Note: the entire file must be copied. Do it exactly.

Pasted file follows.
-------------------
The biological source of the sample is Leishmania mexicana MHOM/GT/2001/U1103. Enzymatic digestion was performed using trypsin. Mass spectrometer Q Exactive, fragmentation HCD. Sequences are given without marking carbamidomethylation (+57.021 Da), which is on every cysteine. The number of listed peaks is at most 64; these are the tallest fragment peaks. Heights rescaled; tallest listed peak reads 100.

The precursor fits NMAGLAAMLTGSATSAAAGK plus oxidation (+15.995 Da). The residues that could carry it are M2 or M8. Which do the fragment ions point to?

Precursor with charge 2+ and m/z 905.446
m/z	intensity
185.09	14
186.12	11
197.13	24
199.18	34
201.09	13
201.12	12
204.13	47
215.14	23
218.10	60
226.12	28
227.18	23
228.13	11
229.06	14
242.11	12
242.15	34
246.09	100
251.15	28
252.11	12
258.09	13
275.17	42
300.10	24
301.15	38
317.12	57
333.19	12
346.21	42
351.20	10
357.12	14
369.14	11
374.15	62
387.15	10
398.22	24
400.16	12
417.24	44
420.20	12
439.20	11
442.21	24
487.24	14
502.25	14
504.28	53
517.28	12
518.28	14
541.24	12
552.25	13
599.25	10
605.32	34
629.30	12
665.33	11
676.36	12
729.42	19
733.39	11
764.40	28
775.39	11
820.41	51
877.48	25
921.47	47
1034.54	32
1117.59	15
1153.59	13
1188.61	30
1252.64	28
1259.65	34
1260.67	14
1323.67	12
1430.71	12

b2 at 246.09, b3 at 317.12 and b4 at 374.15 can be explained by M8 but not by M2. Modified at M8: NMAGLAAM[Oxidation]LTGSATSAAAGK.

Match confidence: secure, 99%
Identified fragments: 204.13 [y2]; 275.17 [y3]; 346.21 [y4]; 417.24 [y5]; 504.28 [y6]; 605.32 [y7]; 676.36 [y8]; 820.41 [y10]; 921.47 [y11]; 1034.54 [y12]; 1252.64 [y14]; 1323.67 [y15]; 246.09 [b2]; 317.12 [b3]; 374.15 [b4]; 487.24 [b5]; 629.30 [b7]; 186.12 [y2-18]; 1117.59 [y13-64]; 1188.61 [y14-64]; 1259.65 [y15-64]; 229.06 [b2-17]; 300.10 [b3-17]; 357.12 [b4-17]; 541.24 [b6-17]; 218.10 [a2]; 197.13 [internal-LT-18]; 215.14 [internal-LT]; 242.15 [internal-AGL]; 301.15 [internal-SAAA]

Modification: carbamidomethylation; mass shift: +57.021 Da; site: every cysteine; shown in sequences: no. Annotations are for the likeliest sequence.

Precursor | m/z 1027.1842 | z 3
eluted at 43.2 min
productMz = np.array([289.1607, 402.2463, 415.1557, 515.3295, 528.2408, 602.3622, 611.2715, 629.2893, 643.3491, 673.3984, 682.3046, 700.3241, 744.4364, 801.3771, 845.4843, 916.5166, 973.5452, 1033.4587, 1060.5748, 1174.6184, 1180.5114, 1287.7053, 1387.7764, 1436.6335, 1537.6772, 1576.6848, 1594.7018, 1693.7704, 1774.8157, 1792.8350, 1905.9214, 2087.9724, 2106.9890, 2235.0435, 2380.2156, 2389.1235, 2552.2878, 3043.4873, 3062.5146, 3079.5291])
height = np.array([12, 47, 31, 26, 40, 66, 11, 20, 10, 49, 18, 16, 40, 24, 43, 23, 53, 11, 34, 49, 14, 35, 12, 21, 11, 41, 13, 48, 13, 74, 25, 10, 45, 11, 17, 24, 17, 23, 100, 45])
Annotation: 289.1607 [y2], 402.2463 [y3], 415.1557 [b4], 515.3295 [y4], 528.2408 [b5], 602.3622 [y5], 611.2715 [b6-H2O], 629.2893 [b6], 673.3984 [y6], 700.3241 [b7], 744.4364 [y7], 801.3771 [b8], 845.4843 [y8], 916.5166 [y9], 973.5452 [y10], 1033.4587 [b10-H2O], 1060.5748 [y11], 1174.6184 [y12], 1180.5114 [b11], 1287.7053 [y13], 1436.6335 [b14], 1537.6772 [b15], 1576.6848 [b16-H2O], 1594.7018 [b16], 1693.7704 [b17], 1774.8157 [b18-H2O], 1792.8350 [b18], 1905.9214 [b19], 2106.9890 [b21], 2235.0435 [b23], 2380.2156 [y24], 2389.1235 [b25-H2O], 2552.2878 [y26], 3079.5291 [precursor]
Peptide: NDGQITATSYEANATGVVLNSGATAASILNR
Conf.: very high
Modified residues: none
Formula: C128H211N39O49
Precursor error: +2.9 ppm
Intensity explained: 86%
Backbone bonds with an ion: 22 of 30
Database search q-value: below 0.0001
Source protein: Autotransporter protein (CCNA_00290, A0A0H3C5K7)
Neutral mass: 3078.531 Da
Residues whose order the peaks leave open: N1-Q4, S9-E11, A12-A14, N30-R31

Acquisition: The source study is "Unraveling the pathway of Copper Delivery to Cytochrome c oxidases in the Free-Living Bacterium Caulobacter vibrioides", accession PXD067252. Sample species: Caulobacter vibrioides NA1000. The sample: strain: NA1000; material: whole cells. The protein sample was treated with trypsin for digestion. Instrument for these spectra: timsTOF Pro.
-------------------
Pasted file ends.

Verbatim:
The biological source of the sample is Leishmania mexicana MHOM/GT/2001/U1103. Enzymatic digestion was performed using trypsin. Mass spectrometer Q Exactive, fragmentation HCD. Sequences are given without marking carbamidomethylation (+57.021 Da), which is on every cysteine. The number of listed peaks is at most 64; these are the tallest fragment peaks. Heights rescaled; tallest listed peak reads 100.

The precursor fits NMAGLAAMLTGSATSAAAGK plus oxidation (+15.995 Da). The residues that could carry it are M2 or M8. Which do the fragment ions point to?

Precursor with charge 2+ and m/z 905.446
m/z	intensity
185.09	14
186.12	11
197.13	24
199.18	34
201.09	13
201.12	12
204.13	47
215.14	23
218.10	60
226.12	28
227.18	23
228.13	11
229.06	14
242.11	12
242.15	34
246.09	100
251.15	28
252.11	12
258.09	13
275.17	42
300.10	24
301.15	38
317.12	57
333.19	12
346.21	42
351.20	10
357.12	14
369.14	11
374.15	62
387.15	10
398.22	24
400.16	12
417.24	44
420.20	12
439.20	11
442.21	24
487.24	14
502.25	14
504.28	53
517.28	12
518.28	14
541.24	12
552.25	13
599.25	10
605.32	34
629.30	12
665.33	11
676.36	12
729.42	19
733.39	11
764.40	28
775.39	11
820.41	51
877.48	25
921.47	47
1034.54	32
1117.59	15
1153.59	13
1188.61	30
1252.64	28
1259.65	34
1260.67	14
1323.67	12
1430.71	12

b2 at 246.09, b3 at 317.12 and b4 at 374.15 can be explained by M8 but not by M2. Modified at M8: NMAGLAAM[Oxidation]LTGSATSAAAGK.

Match confidence: secure, 99%
Identified fragments: 204.13 [y2]; 275.17 [y3]; 346.21 [y4]; 417.24 [y5]; 504.28 [y6]; 605.32 [y7]; 676.36 [y8]; 820.41 [y10]; 921.47 [y11]; 1034.54 [y12]; 1252.64 [y14]; 1323.67 [y15]; 246.09 [b2]; 317.12 [b3]; 374.15 [b4]; 487.24 [b5]; 629.30 [b7]; 186.12 [y2-18]; 1117.59 [y13-64]; 1188.61 [y14-64]; 1259.65 [y15-64]; 229.06 [b2-17]; 300.10 [b3-17]; 357.12 [b4-17]; 541.24 [b6-17]; 218.10 [a2]; 197.13 [internal-LT-18]; 215.14 [internal-LT]; 242.15 [internal-AGL]; 301.15 [internal-SAAA]

Modification: carbamidomethylation; mass shift: +57.021 Da; site: every cysteine; shown in sequences: no. Annotations are for the likeliest sequence.

Precursor | m/z 1027.1842 | z 3
eluted at 43.2 min
productMz = np.array([289.1607, 402.2463, 415.1557, 515.3295, 528.2408, 602.3622, 611.2715, 629.2893, 643.3491, 673.3984, 682.3046, 700.3241, 744.4364, 801.3771, 845.4843, 916.5166, 973.5452, 1033.4587, 1060.5748, 1174.6184, 1180.5114, 1287.7053, 1387.7764, 1436.6335, 1537.6772, 1576.6848, 1594.7018, 1693.7704, 1774.8157, 1792.8350, 1905.9214, 2087.9724, 2106.9890, 2235.0435, 2380.2156, 2389.1235, 2552.2878, 3043.4873, 3062.5146, 3079.5291])
height = np.array([12, 47, 31, 26, 40, 66, 11, 20, 10, 49, 18, 16, 40, 24, 43, 23, 53, 11, 34, 49, 14, 35, 12, 21, 11, 41, 13, 48, 13, 74, 25, 10, 45, 11, 17, 24, 17, 23, 100, 45])
Annotation: 289.1607 [y2], 402.2463 [y3], 415.1557 [b4], 515.3295 [y4], 528.2408 [b5], 602.3622 [y5], 611.2715 [b6-H2O], 629.2893 [b6], 673.3984 [y6], 700.3241 [b7], 744.4364 [y7], 801.3771 [b8], 845.4843 [y8], 916.5166 [y9], 973.5452 [y10], 1033.4587 [b10-H2O], 1060.5748 [y11], 1174.6184 [y12], 1180.5114 [b11], 1287.7053 [y13], 1436.6335 [b14], 1537.6772 [b15], 1576.6848 [b16-H2O], 1594.7018 [b16], 1693.7704 [b17], 1774.8157 [b18-H2O], 1792.8350 [b18], 1905.9214 [b19], 2106.9890 [b21], 2235.0435 [b23], 2380.2156 [y24], 2389.1235 [b25-H2O], 2552.2878 [y26], 3079.5291 [precursor]
Peptide: NDGQITATSYEANATGVVLNSGATAASILNR
Conf.: very high
Modified residues: none
Formula: C128H211N39O49
Precursor error: +2.9 ppm
Intensity explained: 86%
Backbone bonds with an ion: 22 of 30
Database search q-value: below 0.0001
Source protein: Autotransporter protein (CCNA_00290, A0A0H3C5K7)
Neutral mass: 3078.531 Da
Residues whose order the peaks leave open: N1-Q4, S9-E11, A12-A14, N30-R31

Acquisition: The source study is "Unraveling the pathway of Copper Delivery to Cytochrome c oxidases in the Free-Living Bacterium Caulobacter vibrioides", accession PXD067252. Sample species: Caulobacter vibrioides NA1000. The sample: strain: NA1000; material: whole cells. The protein sample was treated with trypsin for digestion. Instrument for these spectra: timsTOF Pro.